‘Pin action’ from East Coast knocks Ritter from the race

In bowling, one of the things that experts discuss is the concept of “pin action.” This refers to the chain reaction that is set off among pins as others are knocked from their positions.

Pin action seems to have knocked off our old friend, Gov. Bill Ritter, and the ball was thrown all the way from the East Coast to Denver.

Anyone who’s been following national and state politics can spot a trend of political circumstances that are spelling the end for left-of-center Democrat officeholders, beginning with the governors’ races in Virginia and New Jersey.

Virginia was the state most like Colorado — a traditionally reddish state that elected a Democratic governor the year prior to the Republican debacle in 2006 and followed with a swing to the Democrats and Obama winning that state in 2008.

Virginians also share another characteristic with Colorado’s present gubernatorial issues in that their Democratic governor had gotten himself into a popularity hole that he could not seem to dig his way out of, no matter how much he tied himself to the president.

Gov. Ritter also has hit a bottom in the polls and has not been able to move, with Rasmussen polling showing him trailing former Congressman Scott McInnis by 8 points in December and only 18 percent of voters strongly approving of his job performance and 31 percent strongly disapproving. The real icing on the cake was that, like his counterpart in Virginia, his numbers appeared to be sticking, remaining the same from September to December.

Most damaging for Ritter has been his low numbers with unaffiliated voters. Poll numbers indicate unaffiliated voters have swung to a 46 percent to 39 percent advantage for Ritter’s Republican opponent.

National Democratic leaders have now seen gubernatorial campaigns get stuck in the mud of unpopular governors in several states. The pin action that apparently knocked Ritter out of the race began with last year’s loss in New Jersey, a state so thoroughly unionized and Democratic that Jon Corzine only had to spend $38 million to win the governor’s post.

His 2009 re-election bid — with tidal waves of dollars personally spent by Corzine and him still not able to carry the day — caused Democratic Party Chair Howard Dean to swear a great oath that, as God was his witness, he would never be hungry again. Okay, that was from “Gone with the Wind,” but I’m sure it was something really dramatic like that.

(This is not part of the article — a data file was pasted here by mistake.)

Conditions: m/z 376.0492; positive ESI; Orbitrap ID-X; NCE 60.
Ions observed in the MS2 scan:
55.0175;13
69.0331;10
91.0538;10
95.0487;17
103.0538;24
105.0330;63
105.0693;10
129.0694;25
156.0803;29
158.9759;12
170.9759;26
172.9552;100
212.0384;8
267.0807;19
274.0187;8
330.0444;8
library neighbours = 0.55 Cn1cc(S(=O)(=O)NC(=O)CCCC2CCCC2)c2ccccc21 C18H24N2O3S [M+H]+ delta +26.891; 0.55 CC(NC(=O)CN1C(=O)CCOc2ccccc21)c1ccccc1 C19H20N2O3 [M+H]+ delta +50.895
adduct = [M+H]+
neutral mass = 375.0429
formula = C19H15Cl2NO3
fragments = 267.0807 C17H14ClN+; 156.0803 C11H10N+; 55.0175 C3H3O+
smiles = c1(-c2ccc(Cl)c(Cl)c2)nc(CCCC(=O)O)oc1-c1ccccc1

The powers that be on the national front that would funnel money and support to the Colorado governor’s race were not interested in backing an incumbent who no longer looked capable of finishing well. They clearly hope a new candidate might not carry the anvil-heavy baggage of the present governor.

Liberal Web sites are atwitter with speculation on a new candidate’s identity. Many favor Denver Mayor John Hickenlooper, who has shown some promise but has little familiarity with the state west of Wadsworth Boulevard and seemed quite happy with that. So a burning desire to lead the state now might seem a bit manufactured. Additionally, there were a lot of peccadilloes that arose in the city of Denver under his watch during the Democratic National Convention that could prove ... distracting.

Some would like to see former Colorado House Majority Leader Andrew Romanoff change focus from running what seems to be quixotic campaign for United States Senate (Michael Bennet campaign: $3.6 million — Romanoff: $300,000) and turn his attention and better-developed campaign skills toward the governor’s office.

Either Hickenlooper or Romanoff would need a good roadmap of the western part of Colorado, with major towns circled for reference and a reminder that Moab is in Utah.

And what of Lt. Gov. Barbara O’Brien? She has a resume that indicates she has not produced one marketable private good or service since the mid-‘70s. She sounds like a match made in heaven for the present state Legislature.

Only time and money will give us the answer.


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